Fund-Raising Versus Raising Money

Yesterday, I reported that Suri Kasirer, who used to do Bill Thompson’s fund-raising, no longer works for him in that

Yesterday, I reported that Suri Kasirer, who used to do Bill Thompson’s fund-raising, no longer works for him in that capacity. According to people I spoke with, Kasirer is winding down her fund-raising operations and focusing more on the lobbying part of her business.

But that doesn’t mean she’s stopped helping people raise money.

She helped organize a fund-raiser for David Paterson last week, according to a reader who attended the event and two people I contacted who were familiar with it. (When I called Kasirer’s office, a receptionist there said she is on vacation for the week and declined to comment.)

This gets at the interesting question of when a person who raises money for candidates is not, officially speaking, a fund-raiser.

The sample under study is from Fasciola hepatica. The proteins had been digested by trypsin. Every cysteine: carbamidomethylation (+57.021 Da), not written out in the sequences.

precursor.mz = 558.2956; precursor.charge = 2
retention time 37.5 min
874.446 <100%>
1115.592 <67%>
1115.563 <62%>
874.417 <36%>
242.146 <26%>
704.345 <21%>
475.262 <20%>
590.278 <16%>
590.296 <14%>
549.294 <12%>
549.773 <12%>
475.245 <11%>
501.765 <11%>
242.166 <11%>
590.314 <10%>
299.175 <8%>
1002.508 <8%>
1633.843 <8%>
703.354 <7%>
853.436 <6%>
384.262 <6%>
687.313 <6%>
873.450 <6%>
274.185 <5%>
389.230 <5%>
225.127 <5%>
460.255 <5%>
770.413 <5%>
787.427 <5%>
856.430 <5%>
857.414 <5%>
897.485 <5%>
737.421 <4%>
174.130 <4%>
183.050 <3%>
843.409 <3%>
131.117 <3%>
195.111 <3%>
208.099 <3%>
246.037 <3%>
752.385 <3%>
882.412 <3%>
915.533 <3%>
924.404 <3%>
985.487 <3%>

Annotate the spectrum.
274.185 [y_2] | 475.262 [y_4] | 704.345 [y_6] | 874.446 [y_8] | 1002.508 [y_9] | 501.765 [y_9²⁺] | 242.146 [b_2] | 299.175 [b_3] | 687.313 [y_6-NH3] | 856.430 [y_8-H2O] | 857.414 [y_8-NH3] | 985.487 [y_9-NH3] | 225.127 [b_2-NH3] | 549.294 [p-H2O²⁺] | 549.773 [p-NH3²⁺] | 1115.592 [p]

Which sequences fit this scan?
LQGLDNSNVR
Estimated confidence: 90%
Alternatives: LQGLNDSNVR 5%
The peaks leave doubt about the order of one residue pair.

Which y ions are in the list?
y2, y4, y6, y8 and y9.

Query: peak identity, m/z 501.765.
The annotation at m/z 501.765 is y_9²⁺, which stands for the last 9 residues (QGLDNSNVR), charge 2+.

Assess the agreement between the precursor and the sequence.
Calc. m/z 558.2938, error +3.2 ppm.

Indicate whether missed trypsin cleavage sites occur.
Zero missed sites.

Theoretically, anybody can slap his or her name on an invitation and ask people to contribute to a campaign. But, as professional fund-raiser Jason Weingartner explains it, the pros do a lot more than that, and, of course, they get paid. According to Weingartner, professional fund-raisers “identify individuals to be on a host committee” and “potential contributors” and handle logistics. “It can be extraordinarily time-consuming,” he said.

According to city Campaign Finance Board spokesman Eric Friedman, people who solicit contributions are listed as “intermediaries” because they actively played a role in transferring money from a donor to a candidate. So people who engage in fund-raising activities are designated, or should be, as fund-raisers.

But it’s different for state races. According to spokesman Bob Brehm of the state Board of Elections, campaign committees are “not obligated to file all their political activities with us, just their financial transactions.” In other words, if someone isn’t paid to raise money, there’s likely to be no evidence of their influence in the state records.

There’s nothing wrong with any of these practices–it just goes to show how hard it can be to see whose fingerprints are on whose campaign. In Kasirer’s case, it means she’ll continue to be a fund-raiser, but it’s going to be harder for the rest of us to tell.

UPDATE: As Liz reports, the CFB issued an opinion clarifying (at the request of Anthony Weiner) the circumstances under which a fund-raising intermediary has to be identified as such. Fund-Raising Versus Raising Money